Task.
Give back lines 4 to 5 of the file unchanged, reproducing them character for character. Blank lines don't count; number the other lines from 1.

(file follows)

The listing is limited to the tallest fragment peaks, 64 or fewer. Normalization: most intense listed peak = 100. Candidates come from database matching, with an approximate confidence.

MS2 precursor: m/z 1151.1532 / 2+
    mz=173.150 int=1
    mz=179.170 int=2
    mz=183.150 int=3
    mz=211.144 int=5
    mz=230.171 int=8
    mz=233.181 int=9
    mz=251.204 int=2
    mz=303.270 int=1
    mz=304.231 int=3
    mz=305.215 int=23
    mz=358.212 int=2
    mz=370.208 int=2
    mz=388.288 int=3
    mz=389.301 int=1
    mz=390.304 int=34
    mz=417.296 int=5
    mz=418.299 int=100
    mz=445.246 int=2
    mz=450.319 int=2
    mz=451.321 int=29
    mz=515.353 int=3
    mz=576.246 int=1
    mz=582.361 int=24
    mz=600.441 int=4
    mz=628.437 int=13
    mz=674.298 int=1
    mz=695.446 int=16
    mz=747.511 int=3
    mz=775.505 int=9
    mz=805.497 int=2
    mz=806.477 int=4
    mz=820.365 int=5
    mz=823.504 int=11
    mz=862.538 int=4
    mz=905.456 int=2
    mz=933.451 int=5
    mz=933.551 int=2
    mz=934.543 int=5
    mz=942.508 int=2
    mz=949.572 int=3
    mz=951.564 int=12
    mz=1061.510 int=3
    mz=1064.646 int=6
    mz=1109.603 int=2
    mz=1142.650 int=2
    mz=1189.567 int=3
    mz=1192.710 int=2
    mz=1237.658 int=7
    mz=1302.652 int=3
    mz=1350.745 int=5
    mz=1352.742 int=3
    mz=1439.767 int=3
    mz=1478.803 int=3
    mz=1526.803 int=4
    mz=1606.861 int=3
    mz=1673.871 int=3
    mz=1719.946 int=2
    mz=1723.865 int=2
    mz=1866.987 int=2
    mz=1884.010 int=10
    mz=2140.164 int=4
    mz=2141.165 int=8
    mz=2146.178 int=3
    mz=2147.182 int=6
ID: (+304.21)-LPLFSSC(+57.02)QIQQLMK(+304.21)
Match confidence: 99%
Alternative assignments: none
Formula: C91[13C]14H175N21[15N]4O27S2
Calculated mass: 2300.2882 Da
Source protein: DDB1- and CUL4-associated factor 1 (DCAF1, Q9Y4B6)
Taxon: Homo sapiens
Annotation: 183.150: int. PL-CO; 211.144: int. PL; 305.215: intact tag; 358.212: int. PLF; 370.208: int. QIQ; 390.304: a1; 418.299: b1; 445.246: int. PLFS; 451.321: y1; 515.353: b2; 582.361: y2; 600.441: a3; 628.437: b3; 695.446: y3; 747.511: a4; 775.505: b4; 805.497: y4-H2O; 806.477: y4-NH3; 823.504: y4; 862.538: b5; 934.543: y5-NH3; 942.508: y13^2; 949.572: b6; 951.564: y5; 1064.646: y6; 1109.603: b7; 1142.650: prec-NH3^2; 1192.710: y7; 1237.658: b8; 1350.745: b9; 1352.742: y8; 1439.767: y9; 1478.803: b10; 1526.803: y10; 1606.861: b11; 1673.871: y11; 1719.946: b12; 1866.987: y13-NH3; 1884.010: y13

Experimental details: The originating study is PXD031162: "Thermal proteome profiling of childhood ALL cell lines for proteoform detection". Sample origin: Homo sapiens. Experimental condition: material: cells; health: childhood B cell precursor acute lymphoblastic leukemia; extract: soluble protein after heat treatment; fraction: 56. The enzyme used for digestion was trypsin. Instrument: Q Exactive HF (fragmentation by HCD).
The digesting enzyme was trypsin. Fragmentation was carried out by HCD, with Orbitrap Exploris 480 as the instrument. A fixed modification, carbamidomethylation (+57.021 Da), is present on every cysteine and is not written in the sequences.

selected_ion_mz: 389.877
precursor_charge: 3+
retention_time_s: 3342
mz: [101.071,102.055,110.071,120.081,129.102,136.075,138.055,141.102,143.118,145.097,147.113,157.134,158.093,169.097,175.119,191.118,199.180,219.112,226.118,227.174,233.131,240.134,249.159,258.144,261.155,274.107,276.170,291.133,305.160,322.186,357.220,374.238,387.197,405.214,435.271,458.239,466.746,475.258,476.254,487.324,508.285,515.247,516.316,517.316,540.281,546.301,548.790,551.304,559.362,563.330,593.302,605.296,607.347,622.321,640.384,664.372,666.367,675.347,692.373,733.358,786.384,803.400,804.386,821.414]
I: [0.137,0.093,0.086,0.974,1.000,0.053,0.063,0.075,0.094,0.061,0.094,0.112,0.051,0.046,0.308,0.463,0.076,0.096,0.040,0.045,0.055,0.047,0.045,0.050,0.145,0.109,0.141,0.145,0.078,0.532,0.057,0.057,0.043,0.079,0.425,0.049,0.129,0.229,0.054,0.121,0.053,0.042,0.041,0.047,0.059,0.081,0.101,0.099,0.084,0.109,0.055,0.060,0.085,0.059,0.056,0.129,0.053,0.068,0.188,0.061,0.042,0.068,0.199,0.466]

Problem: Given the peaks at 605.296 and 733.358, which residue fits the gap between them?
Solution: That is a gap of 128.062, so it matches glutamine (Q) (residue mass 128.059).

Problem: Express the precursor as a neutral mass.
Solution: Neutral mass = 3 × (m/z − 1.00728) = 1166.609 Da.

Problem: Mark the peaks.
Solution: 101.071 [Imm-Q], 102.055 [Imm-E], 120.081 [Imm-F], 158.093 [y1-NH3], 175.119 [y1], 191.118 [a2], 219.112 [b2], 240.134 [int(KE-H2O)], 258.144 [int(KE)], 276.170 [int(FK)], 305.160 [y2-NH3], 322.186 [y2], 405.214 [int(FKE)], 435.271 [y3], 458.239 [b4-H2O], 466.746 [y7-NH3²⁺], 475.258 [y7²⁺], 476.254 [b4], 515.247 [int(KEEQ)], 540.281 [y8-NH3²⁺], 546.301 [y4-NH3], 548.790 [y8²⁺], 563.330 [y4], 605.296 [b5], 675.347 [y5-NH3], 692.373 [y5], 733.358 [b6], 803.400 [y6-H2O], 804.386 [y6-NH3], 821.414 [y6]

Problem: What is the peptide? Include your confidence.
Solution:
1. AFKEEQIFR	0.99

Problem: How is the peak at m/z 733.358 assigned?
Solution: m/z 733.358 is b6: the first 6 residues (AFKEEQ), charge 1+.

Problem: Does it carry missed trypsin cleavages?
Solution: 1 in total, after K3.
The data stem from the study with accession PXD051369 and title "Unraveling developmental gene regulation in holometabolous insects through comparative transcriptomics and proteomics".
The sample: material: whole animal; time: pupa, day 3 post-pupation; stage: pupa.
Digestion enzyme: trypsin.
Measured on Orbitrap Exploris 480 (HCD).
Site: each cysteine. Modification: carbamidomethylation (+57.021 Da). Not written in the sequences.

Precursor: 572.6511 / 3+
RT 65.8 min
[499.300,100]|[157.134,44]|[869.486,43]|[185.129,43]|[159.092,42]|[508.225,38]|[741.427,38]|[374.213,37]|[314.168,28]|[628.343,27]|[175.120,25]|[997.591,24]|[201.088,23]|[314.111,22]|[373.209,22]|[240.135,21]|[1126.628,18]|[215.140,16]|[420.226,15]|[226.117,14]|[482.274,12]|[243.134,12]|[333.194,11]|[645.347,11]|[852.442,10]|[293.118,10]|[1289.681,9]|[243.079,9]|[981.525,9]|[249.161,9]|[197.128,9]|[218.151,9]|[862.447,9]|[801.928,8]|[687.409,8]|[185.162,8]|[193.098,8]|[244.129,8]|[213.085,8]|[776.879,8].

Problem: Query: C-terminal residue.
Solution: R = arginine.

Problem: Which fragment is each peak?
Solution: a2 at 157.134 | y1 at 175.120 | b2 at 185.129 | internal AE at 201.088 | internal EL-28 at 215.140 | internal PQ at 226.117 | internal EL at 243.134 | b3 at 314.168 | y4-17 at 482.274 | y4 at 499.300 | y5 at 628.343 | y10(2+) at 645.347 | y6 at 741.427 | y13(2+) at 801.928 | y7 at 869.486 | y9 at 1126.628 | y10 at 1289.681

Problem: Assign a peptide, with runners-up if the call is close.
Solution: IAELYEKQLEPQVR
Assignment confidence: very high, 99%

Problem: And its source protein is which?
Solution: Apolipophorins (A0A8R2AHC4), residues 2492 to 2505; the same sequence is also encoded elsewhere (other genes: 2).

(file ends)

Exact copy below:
    mz=179.170 int=2
    mz=183.150 int=3